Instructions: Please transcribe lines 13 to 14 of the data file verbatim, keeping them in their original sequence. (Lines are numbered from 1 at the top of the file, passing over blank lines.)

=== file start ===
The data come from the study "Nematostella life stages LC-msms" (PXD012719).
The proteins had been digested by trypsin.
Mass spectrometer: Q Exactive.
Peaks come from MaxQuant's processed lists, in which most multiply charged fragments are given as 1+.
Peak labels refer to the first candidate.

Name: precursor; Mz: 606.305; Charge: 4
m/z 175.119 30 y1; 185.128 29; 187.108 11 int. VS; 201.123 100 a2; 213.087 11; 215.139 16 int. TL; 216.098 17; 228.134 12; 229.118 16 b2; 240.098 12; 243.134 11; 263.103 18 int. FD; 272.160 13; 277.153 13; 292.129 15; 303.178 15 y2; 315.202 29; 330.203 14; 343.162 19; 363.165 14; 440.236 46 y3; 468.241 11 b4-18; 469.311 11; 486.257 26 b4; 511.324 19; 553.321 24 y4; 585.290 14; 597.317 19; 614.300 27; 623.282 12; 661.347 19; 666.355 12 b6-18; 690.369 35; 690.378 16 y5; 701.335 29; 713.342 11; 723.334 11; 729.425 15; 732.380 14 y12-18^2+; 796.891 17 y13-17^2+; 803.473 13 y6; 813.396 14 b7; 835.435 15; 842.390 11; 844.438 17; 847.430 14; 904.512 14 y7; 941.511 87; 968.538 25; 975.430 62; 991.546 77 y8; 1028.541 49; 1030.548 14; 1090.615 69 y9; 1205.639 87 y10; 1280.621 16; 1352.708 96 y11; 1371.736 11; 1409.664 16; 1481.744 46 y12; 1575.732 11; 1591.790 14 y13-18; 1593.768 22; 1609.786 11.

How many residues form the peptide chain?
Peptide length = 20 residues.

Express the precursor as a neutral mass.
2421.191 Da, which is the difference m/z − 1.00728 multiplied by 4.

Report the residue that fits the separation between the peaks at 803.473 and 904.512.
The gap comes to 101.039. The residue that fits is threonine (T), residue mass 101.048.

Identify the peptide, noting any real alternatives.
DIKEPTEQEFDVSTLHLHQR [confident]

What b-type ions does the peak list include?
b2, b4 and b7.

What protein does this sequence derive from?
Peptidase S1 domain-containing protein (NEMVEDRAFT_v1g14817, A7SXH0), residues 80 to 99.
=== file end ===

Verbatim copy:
The gap comes to 101.039. The residue that fits is threonine (T), residue mass 101.048.

Identify the peptide, noting any real alternatives.